114 E. Kirkwood Avenue,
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Buskirk Chumley Theatre (Official)
Previously operated by: Kerasotes Theatres, Vonderschmitt Theatres
Architects: D.B. Shourds
Firms: Shourds Stoner Company
Functions: Live Performances, Movies
Styles: Art Deco, Atmospheric, Spanish Renaissance
Previous Names: Indiana Theatre
Located in the heart of downtown Bloomington, this theatre originally opened in 1922 as the Indiana Theatre, with an Atmospheric style interior that contained castle buildings on the side-walls. It was a vaudeville and movie house, built by Harry and Nova Vonderschmitt. In 1933, the Indiana Theatre was severely damaged by fire and was rebuilt in 1934 in an Art Deco style. It is listed on the National Register of Historic Places.
The Vonderschmitt’s family operated the theatre until 1975 when it was sold to Kerasotes Theatres. Kerasotes twinned the theatre by converting the balcony into a second theatre.
Kerasotes donated the theatre to the Bloomington Area Arts Council in 1995 for a performing arts center. It reopened in 1999 after a $3 million dollar renovation making it a state of the art performance center showcasing regional and national acts. Seating is now at 640.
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Recent comments (view all 7 comments)
The lobby is truly elegant. As the theater was not open for performances during my recent visit, I could only surmise what the interior might offer. The performance schedule for April includes a dance group, a chamber concert, some classic films, folksingers, an original play, stand-up comics, and a talk by the wonderful Amy Goodman. Since the seating capacity is small, I gather that the stage must be small as well: how might it accommodate a dance group? The variety of uses from such a troup to Amy Goodman is broad indeed.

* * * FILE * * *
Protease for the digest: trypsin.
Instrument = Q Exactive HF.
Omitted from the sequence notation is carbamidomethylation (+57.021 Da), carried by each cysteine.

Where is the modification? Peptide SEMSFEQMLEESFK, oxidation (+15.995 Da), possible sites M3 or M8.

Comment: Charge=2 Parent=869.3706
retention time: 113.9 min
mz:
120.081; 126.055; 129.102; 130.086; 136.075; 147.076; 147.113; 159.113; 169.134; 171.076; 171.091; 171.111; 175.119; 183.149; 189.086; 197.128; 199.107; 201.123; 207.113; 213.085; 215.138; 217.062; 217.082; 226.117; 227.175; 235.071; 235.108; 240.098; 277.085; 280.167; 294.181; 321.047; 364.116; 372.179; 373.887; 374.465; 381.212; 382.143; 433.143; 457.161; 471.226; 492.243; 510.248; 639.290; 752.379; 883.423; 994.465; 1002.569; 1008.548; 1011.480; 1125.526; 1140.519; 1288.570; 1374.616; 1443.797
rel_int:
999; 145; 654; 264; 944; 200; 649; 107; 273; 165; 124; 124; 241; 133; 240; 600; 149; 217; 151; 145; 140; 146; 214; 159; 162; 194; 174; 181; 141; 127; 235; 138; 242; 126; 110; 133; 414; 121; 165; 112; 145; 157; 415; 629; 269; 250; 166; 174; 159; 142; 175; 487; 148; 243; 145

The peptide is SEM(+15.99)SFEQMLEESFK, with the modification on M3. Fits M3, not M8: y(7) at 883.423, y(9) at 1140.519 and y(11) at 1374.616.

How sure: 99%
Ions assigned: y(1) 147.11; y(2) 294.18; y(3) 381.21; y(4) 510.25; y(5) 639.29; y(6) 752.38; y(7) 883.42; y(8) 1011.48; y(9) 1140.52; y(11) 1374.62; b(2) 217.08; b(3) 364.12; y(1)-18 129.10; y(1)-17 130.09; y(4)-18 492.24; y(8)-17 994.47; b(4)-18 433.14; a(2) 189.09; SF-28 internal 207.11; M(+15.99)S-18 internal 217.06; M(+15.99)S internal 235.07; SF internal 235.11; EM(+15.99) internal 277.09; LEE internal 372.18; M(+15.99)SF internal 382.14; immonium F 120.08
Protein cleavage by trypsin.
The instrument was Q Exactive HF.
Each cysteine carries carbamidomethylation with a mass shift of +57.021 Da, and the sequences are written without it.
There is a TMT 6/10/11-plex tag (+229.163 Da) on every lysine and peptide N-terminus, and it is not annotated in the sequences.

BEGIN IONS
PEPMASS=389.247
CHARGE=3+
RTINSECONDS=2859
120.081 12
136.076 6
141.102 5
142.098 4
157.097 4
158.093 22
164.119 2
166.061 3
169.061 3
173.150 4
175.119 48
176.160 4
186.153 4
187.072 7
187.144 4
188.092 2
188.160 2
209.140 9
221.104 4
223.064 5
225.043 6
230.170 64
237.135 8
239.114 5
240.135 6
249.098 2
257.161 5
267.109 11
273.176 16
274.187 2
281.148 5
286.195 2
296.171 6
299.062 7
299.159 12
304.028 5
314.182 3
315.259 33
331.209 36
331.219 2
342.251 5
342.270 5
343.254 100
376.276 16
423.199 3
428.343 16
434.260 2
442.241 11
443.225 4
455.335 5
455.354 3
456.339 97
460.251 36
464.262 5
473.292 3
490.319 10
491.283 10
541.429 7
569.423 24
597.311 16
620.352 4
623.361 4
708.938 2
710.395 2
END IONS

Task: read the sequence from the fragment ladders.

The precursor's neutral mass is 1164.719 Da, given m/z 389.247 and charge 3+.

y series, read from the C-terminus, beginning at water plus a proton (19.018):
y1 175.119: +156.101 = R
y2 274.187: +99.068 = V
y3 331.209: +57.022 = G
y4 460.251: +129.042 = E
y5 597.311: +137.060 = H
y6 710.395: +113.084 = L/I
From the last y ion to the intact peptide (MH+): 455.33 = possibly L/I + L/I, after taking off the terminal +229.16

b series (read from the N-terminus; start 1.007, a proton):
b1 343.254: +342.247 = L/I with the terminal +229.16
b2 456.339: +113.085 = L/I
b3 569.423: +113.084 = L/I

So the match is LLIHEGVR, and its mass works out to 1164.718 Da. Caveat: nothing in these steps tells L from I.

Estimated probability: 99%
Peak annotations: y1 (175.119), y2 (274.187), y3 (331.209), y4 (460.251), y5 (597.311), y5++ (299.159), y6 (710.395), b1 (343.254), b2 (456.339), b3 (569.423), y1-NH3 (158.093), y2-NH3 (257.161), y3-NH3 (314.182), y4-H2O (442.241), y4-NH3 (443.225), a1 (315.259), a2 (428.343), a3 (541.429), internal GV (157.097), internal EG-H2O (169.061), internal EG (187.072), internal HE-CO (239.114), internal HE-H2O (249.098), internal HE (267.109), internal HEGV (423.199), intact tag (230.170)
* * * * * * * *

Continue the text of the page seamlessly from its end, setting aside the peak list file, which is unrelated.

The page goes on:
Around the corner on Bloomington’s town square is the remnant of another theater building, call the Princess Theater building, now housing commercial businesses.
There is some additional information about the Indiana on this page:
Here is an item from the July 1, 1922, issue of The American Contractor about Harry Vonderschmidt’s proposed theater in Bloomington:The Shourds-Stoner Company was a design, planning, and engineering firm headed by architect D. B. Shourds and civil engineer George J. Stoner. The firm designed everything from single houses to major projects such as dams, highways, and sewerage systems.
I haven’t yet discovered the architect of the 1934 rebuilding, but the facade of the theater remains very much as Shourds-Stoner designed it in 1922.
Twinning this atmospheric was a crime!
And the Princess Theatre should be restored and returned to Bloomington.
Patsy,When I attended IU in 1968-70, The Indiana was no longer Atmospheric, but if you read above it was art deco after a severe fire in 1933,, although it was so drab and dreary when I went to 2001 a Space Odyssey, the only interior impression was of a sad old theater that had not been cared for.
As regards the Princess, It has had a building collapse,and a fire that caused extensive damage. Next time I am in Bloomington I will try to go by and see what condition the building is in.
Patsy, Most current information I could fing on the Princess is: The façade of the theatre was listed in the National Register of Historic Places in 1983. The front half of the auditorium and stage walls collapsed in 1985. This area was razed and condominiums and commercial storeroom facilities were constructed in their place. The area that once contained the foyer and lobby has been renovated throughout the years for use as a variety of restaurants and was most recently home to a restaurant called the Village Pub.